The book really takes off at 40% when Cain saves Rebecca from an unknown assailant in a parking garage. From that point on, it’s constant action and chase, which I love. The police are after Cain, the assailant is after Rebecca (and Cain), and everyone else is out for Cain’s blood too, which somehow Rebecca is not (gotta love her for that, she recognizes his self-deprecating moroseness for what it is, not for an antisocial psychopathy). Who are the bad guys? Everyone? Well, the plot is full of twists and turns but Kildarra pulls everything together by the end and unifies the cast at last. It’s a great ending after a great read. Don’t hesitate!

review of Jack by Ann Livi Andrews

Jack

★★★★☆

reviewed by Cy Wyss

Jack is the origin story of superheroes Jack and his twin brother Jesse. The book is also part of the serial “Rehab for Superheroes,” about aging superheroes created by “relics” and a government agent, Michael, who is trying to find the relics, ostensibly for research but in actuality probably for unsavory reasons of his own. In this installment, Jack and Quinn get away from Michael with help from erstwhile super-villain Jesse (Jack’s twin brother).

Like the other volumes in the series, this one is short. The pace is fast and the book is over before you know it. I found the beginning disorienting since I haven’t read the other volumes in the series. Probably this should not be marketed as a stand-alone novel but as an installment in the larger work. Nonetheless, the enigmatic Quinn and steadfast Jack are compelling characters in their own right and this book gives a glimpse into their relationship at a turning point. It’s a good, if quick, read and the fact that it contains the origin story for Jack and Jesse is a bonus.

review of In the Victim’s Shadow by Victoria Schwimley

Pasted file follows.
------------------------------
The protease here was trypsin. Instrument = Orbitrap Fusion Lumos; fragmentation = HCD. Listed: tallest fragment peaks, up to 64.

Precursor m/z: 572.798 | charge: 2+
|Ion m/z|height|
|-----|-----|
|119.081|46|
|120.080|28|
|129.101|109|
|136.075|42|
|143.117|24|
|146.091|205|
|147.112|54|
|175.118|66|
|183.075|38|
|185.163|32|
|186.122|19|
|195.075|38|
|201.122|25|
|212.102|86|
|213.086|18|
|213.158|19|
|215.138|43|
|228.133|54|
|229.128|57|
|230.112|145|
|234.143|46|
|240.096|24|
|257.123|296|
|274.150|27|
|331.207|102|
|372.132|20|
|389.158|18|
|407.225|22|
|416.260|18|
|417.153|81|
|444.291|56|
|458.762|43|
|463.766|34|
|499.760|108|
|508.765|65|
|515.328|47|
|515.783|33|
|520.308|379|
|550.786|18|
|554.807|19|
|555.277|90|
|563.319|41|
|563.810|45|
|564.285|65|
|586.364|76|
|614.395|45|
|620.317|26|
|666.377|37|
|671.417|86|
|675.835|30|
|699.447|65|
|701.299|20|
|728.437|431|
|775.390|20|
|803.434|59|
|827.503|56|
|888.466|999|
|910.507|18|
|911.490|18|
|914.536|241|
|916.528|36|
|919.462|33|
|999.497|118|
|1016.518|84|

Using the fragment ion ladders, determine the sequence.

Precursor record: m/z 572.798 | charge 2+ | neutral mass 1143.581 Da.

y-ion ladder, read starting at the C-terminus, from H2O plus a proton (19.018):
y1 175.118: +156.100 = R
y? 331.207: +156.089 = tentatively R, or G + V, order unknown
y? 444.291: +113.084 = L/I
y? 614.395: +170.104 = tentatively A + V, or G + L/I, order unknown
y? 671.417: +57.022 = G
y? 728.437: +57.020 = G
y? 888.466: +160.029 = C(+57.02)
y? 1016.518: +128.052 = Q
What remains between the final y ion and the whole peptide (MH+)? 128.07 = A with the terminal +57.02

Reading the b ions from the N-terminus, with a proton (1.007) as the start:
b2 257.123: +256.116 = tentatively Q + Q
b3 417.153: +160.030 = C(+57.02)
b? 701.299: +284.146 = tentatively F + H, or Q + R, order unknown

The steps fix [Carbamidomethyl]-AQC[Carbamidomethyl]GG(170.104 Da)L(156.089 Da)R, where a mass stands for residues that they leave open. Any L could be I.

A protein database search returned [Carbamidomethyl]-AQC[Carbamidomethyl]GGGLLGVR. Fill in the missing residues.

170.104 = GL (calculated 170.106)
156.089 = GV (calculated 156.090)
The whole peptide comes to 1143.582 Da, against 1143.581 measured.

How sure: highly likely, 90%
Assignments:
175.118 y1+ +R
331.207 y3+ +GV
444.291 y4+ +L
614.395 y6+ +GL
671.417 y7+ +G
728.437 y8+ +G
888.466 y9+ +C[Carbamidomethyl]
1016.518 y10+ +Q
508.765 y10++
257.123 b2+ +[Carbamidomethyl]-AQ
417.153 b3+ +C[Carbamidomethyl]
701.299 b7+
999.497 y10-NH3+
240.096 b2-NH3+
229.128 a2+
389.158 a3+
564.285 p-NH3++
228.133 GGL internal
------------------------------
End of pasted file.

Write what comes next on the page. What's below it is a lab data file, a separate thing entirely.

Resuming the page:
VictimsShadow

★★★★☆

reviewed by Cy Wyss

In the Victim’s Shadow turns out to be more on the romantic side of romantic suspense which is not my favorite genre. In spite of this, Schwimley managed to keep me reading until the end, no small feat considering the book weighs in at over 400 pages. It is the story of Katherine, a beautiful and wealthy lawyer living in the penthouse of a tower downtown San Francisco. Through the book, she reaches many milestones in her life, but she is always under threat from Chad Simon, the son of the man who killed her mother. Chad feels his childhood was robbed by Katherine and her father, suffice it to say Chad is disturbed. The book has a ton of fairly shallow subplots which add to the length. Most involve memorable characters, such as Beth, the single-mother assistant with the unsavory ex-con for a boyfriend.

My biggest complaint with the book is it could have been appreciably shorter, by a third to half I’d say. The web of subplots is largely unnecessary, save for one or two for illustration. On the other hand, if you’re a fan of the genre, the length of the book might be a bonus. Where I saw many scenes of unnecessary and mundane acts, like petting the cat, taking a bath, making breakfast, on the other hand a fan of romantic suspense might see sequences of deepening into the character’s interesting lives. Another qualm I had is head-hopping. From one paragraph to the next it is not certain what point-of-view will be used. To be honest, though, the effect wasn’t that unpleasant or unsettling. Finally, my biggest potential pet peeve was unrealized: the editing (apart from length) is impeccable. There are almost no niggling errors in the typography or vocabulary to pop you out of the story. Thus, readability combined with what I suspect is a good conformation to the genre render this a four-star read. If you’re a fan of romantic suspense heavy on the romance, don’t hesitate.